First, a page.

Chapter 5
Older Adults and Mental Health

Chapter Overview

Overview of Mental Disorders in Older Adults

Depression in Older Adults

Alzheimer’s Disease

Other Mental Disorders in Older Adults

Service Delivery

Other Services and Supports




  1. Important life tasks remain for individuals as they age. Older individuals continue to learn and contribute to the society, in spite of physiologic changes due to aging and increasing health problems.
  2. Continued intellectual, social, and physical activity throughout the life cycle are important for the maintenance of mental health in late life.
  3. Stressful life events, such as declining health and/or the loss of mates, family members, or friends often increase with age. However, persistent bereavement or serious depression is not “normal” and should be treated.
  4. Normal aging is not characterized by mental or cognitive disorders. Mental or substance use disorders that present alone or co-occur should be recognized and treated as illnesses.
  5. Disability due to mental illness in individuals over 65 years old will become a major public health problem in the near future because of demographic changes. In particular, dementia, depression, and schizophrenia, among other conditions, will all present special problems in this age group:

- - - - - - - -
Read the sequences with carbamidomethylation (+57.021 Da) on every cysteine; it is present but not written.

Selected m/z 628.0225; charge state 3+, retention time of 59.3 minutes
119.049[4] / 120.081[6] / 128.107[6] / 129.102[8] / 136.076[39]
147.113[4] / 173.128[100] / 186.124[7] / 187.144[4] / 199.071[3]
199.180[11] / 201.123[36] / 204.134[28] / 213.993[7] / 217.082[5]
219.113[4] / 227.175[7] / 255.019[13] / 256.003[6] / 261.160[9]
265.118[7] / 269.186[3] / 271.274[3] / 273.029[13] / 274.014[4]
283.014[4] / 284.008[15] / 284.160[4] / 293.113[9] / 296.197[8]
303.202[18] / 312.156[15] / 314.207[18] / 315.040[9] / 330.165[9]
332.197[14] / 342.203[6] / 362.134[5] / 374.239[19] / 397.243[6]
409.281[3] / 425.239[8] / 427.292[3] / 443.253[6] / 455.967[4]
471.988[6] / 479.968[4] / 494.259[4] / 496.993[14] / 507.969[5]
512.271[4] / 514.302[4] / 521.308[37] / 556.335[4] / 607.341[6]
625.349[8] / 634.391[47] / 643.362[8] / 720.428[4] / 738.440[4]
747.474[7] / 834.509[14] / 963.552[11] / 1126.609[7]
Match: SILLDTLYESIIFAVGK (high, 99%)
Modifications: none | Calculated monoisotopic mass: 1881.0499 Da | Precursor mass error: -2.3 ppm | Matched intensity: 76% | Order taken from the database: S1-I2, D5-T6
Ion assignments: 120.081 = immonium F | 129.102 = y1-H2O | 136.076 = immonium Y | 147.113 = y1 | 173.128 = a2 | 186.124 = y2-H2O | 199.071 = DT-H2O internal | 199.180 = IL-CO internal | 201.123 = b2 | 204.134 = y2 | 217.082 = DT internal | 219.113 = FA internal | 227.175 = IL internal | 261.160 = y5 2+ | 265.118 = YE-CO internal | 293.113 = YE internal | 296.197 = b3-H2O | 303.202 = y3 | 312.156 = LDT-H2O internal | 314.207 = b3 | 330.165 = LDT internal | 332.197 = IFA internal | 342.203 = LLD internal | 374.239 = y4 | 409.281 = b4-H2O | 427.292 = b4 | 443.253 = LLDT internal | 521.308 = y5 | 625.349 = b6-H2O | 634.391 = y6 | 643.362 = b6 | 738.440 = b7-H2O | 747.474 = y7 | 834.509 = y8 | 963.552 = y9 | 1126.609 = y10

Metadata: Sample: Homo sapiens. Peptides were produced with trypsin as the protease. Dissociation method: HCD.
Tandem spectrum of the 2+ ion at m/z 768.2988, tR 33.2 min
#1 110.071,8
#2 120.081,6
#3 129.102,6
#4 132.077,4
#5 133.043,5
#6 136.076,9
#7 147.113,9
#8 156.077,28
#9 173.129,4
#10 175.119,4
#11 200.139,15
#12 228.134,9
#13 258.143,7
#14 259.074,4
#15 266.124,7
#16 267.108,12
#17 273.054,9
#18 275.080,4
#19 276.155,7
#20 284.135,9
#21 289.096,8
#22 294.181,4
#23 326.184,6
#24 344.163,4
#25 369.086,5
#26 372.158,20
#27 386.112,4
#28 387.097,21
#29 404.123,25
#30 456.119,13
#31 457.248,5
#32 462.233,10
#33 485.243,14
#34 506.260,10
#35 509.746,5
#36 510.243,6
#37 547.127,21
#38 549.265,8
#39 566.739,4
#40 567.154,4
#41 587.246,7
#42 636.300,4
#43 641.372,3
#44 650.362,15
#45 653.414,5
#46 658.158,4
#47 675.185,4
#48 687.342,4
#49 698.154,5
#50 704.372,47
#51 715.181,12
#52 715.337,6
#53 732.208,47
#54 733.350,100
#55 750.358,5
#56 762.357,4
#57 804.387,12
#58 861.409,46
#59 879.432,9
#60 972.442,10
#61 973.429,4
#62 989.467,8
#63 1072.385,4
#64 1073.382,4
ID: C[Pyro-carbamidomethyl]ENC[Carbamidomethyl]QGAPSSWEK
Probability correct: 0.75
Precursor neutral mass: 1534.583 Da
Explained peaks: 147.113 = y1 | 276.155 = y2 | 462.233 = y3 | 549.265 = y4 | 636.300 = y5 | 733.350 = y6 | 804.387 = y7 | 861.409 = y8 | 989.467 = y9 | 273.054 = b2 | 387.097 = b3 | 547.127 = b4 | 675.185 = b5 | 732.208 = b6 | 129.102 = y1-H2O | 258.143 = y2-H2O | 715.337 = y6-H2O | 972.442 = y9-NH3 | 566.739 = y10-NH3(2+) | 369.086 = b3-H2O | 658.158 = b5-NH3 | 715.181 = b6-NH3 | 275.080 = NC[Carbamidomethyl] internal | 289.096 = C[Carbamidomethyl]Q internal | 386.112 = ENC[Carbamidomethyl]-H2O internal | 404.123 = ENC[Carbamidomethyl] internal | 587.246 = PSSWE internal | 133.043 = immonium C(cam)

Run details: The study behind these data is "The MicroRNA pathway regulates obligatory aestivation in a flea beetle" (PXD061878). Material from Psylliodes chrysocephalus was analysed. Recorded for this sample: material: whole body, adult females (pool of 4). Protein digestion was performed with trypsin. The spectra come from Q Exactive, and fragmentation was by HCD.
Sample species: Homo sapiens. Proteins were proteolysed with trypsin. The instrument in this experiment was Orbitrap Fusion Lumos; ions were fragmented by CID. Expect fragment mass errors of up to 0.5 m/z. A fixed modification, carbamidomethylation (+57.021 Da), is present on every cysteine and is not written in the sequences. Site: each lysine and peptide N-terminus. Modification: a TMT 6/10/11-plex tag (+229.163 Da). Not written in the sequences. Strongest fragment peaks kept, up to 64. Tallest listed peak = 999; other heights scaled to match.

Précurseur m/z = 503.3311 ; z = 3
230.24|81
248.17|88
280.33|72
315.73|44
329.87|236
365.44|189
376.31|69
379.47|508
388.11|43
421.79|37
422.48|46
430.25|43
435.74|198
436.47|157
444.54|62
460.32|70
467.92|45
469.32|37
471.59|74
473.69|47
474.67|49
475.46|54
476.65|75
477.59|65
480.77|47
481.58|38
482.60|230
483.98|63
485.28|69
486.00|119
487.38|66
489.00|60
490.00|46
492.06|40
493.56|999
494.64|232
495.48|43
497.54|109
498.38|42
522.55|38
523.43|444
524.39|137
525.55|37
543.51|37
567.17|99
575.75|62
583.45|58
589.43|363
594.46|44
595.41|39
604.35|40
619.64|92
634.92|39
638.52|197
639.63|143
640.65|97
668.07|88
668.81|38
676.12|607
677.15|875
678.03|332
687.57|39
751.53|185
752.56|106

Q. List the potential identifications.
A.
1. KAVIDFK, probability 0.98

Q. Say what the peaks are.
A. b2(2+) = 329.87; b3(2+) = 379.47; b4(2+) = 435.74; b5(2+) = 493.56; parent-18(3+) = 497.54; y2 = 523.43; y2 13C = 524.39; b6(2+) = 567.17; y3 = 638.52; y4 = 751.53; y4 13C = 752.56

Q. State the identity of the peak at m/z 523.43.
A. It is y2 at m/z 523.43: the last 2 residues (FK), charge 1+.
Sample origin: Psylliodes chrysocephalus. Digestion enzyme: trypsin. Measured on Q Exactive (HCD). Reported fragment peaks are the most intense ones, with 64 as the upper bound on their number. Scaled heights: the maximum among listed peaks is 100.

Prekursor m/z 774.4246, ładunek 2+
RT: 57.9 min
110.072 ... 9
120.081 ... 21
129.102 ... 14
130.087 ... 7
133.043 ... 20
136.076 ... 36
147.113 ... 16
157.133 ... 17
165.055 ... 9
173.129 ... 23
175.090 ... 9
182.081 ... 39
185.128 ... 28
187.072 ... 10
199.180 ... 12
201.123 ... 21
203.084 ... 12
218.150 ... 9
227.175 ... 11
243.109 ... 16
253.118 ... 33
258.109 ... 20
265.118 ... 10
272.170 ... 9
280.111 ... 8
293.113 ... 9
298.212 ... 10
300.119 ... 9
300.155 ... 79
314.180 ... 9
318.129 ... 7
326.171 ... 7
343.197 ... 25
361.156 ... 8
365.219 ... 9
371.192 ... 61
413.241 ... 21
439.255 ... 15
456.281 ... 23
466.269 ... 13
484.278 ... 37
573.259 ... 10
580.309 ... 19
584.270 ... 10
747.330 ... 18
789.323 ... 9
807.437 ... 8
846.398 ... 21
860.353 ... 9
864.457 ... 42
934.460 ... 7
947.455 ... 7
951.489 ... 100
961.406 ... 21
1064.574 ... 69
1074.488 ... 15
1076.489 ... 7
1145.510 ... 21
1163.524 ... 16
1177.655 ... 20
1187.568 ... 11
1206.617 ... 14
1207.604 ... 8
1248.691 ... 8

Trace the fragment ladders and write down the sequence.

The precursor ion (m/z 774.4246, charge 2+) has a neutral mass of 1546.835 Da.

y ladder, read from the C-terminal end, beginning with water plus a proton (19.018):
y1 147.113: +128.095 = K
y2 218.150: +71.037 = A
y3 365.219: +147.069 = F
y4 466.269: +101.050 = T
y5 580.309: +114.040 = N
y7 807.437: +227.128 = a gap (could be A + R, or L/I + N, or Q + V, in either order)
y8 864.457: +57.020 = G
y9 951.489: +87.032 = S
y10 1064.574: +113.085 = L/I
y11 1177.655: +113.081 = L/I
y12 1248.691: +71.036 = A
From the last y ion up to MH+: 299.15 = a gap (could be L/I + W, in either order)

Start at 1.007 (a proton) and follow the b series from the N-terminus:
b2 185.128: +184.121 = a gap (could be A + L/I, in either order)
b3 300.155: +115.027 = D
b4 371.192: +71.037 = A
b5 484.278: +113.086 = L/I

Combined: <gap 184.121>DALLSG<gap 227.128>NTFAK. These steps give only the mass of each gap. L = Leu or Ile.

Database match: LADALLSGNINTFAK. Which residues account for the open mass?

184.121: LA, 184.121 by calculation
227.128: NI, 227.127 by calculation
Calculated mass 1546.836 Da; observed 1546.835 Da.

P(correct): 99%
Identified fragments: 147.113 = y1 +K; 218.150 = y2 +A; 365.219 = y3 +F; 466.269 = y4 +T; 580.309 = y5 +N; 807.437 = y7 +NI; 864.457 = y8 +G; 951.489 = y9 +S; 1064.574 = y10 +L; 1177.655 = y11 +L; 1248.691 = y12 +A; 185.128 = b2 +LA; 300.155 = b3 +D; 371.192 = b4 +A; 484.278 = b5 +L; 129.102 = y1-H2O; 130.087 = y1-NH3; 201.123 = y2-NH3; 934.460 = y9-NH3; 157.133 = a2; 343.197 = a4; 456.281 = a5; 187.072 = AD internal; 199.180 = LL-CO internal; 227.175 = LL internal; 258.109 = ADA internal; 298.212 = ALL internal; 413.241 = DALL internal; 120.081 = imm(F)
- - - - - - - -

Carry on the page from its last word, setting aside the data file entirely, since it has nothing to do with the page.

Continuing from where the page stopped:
1. Dementia produces significant dependency and is a leading contributor to the need for costly long-term care in the last years of life;
    2. Depression contributes to the high rates of suicide among males in this population; and
    3. Schizophrenia continues to be disabling in spite of recovery of function by some individuals in mid to late life.
  6. There are effective interventions for most mental disorders experienced by older persons (for example, depression and anxiety), and many mental health problems, such as bereavement.
  7. Older individuals can benefit from the advances in psychotherapy, medication, and other treatment interventions for mental disorders enjoyed by younger adults, when these interventions are modified for age and health status.
  8. Treating older adults with mental disorders accrues other benefits to overall health by improving the interest and ability of individuals to care for themselves and follow their primary care provider’s directions and advice, particularly about taking medications.
  9. Primary care practitioners are a critical link in identifying and addressing mental disorders in older adults. Opportunities are missed to improve mental health and general medical outcomes when mental illness is underrecognized and undertreated in primary care settings.
  10. Barriers to access exist in the organization and financing of services for aging citizens. There are specific problems with Medicare, Medicaid, nursing homes, and managed care.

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